For every cancer survivor there is one word you think you want to hear… cured. The big “c” word. Its what everyone strives for. However, once I heard it, I’ve found it is less empowering than expected.
In fact, that C-word is what led to my sabbatical from writing this blog. This past summer marked my 5-year anniversary since my metastatic Melanoma diagnosis. While many doctors will tell you melanoma can never be ruled out, there is still some confidence found in the 5-year mark. This year was the first time the “c” word was used for my case. And while it still brought tears to my eyes, it wasn’t as big of a relief as I expected.
Crazy me, but I thought the angels would sing, the heavens would part and I would wake up the next day washed of my pain and suffering with a completely different perspective on life. Unfortunately, not.
I was talking with a woman I recently met who is a breast cancer survivor (at the age of 35) and since her two rounds of chemo and double mastectomy the doctors are feeling confident that she is “cured.” But she also didn’t find much relief in that diagnosis.
What we realized and agreed on is that no matter what type of cancer you have/had, there is no way to actually be cured. Why?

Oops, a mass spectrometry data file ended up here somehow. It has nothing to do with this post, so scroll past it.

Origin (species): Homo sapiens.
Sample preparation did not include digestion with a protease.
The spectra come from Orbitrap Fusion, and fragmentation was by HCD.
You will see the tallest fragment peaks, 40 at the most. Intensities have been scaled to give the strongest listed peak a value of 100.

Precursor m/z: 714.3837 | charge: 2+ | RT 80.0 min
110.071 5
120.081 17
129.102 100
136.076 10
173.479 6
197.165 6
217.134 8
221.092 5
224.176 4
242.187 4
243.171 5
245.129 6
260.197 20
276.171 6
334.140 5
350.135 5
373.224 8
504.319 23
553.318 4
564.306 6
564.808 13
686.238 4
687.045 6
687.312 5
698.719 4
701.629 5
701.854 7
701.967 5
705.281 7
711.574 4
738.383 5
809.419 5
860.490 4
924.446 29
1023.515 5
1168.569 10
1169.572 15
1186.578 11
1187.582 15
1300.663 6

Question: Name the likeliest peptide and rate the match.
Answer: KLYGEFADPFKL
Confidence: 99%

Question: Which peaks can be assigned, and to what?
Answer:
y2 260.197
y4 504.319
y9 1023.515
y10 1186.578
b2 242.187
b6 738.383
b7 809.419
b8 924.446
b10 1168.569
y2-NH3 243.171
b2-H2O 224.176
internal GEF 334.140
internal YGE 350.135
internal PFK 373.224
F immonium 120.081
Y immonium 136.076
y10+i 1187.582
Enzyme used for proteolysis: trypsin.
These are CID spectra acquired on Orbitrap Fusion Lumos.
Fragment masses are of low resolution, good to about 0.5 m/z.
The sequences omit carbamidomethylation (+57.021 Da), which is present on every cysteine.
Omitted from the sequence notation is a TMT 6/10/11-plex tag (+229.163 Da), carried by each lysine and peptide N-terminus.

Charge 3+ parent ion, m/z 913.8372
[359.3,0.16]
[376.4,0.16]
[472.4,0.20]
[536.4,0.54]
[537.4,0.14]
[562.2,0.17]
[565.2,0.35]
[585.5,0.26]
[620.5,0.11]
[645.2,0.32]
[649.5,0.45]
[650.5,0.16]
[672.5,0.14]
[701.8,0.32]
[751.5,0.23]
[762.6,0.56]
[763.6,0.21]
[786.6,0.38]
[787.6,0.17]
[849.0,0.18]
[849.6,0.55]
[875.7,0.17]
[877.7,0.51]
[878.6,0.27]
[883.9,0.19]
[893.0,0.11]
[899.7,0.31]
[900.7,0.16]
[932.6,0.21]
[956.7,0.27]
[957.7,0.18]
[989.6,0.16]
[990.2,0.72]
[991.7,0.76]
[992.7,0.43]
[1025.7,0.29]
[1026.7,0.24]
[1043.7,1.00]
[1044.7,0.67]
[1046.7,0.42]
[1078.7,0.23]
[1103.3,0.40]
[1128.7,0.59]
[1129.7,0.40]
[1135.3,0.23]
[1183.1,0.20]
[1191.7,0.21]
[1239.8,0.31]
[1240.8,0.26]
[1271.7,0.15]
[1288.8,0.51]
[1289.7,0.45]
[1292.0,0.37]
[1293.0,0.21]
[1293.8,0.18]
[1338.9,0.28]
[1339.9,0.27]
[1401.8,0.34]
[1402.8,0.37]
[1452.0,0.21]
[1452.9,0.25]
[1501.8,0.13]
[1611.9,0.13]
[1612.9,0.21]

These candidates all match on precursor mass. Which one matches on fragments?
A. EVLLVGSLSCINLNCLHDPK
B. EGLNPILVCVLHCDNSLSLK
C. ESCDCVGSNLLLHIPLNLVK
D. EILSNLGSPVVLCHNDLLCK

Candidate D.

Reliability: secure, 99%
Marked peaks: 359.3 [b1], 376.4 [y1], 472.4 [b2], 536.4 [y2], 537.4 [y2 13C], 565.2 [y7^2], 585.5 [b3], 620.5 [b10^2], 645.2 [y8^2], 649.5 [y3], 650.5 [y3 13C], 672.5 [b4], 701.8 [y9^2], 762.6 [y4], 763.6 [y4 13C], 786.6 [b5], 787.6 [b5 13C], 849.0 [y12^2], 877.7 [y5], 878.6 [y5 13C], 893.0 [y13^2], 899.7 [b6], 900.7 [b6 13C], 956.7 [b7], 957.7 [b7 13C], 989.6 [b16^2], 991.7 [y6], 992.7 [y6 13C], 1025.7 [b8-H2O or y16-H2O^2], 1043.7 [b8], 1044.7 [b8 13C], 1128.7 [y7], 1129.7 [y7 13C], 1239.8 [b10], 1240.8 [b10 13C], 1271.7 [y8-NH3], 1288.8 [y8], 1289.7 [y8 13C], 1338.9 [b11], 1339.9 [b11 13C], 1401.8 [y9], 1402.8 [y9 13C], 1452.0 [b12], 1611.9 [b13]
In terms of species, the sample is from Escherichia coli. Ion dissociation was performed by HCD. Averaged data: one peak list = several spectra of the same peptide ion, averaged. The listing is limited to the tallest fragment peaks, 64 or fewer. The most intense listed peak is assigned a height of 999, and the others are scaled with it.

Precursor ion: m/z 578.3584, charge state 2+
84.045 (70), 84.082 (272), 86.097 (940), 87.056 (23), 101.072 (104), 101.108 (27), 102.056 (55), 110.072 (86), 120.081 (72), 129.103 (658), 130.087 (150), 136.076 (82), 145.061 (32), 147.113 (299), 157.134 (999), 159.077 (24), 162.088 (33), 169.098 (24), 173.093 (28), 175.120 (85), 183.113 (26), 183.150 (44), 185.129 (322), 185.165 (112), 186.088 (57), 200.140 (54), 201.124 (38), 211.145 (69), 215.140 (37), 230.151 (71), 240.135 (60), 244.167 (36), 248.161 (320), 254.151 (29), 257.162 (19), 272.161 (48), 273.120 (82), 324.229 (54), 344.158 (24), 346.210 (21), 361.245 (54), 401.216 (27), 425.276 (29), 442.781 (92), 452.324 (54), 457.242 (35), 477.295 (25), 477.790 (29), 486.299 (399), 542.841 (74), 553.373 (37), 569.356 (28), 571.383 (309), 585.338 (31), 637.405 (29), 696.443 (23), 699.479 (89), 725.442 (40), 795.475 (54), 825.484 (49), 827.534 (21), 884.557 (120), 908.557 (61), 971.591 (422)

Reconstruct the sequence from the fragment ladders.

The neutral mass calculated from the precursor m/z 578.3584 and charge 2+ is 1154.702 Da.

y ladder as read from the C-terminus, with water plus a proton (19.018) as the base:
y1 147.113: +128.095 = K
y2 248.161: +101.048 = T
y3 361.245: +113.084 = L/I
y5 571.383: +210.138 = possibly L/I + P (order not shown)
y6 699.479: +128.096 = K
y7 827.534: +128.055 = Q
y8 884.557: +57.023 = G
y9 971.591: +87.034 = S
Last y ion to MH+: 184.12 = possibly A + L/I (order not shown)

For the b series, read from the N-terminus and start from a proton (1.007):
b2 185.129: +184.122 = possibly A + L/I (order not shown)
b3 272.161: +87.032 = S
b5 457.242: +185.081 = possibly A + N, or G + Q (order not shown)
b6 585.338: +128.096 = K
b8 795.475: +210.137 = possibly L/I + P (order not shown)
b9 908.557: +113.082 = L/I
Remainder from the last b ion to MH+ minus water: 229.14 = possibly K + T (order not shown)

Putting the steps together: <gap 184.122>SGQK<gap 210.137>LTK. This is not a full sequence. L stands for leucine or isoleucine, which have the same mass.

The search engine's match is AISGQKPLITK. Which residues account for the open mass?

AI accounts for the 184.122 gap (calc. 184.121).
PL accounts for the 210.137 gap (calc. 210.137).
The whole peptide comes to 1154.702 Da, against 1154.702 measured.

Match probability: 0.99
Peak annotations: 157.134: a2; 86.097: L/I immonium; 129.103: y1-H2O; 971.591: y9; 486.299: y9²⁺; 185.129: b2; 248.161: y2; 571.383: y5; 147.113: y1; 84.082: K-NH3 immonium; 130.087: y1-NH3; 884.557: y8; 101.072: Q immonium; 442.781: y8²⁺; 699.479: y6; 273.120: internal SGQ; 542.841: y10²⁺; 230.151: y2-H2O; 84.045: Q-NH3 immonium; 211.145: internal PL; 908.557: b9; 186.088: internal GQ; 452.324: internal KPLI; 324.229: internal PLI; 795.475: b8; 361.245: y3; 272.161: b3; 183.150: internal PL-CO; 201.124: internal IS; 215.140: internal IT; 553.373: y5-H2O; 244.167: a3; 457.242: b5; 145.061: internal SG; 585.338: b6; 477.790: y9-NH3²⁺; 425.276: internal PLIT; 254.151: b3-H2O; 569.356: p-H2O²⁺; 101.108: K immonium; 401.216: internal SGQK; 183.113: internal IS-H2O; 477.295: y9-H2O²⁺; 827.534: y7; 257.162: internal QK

Because when they cut out the cancer cells and blast you with chemo, there is a part they leave behind and that is the emotional impact of the disease that has settled in your mind.
They can’t cut out the vulnerability, fear and constant panic that has come along with the diagnosis of cancer. It never goes away and it shrouds every life moment and decision.
Prior to the diagnosis, it was easy to live life in the positive: “I’m young, healthy, active…. I’m doing great!” But then cancer. The next thing you know, you are working out, not for the joy or the stress release, but to move your lymphatic fluids and increase your oxygen levels. You watch every bite of dessert or drink of wine, not for the calories but for the cancer feeding sugar levels. You juice and do yoga not because it is what’s best for you, but because someone says they cured their cancer using carrot juice and yoga.
My life journey will now be built on a foundation of “surviving” vs “living.” And that is why I took a break from writing. I needed to step away from the disease and focus on living. Each day is a gift and is full of opportunity. We create that opportunity with the choices we make. This past year, I made the conscious choice to try my best to change my thinking to living in tomorrow vs. today. I tried to make the “c” word an opportunity.
I hope you too can choose to live in addition to survive. Make plans for next year’s vacation or go crazy and plan two years out. Just remember to pack your sunscreen, hat and UPF clothing!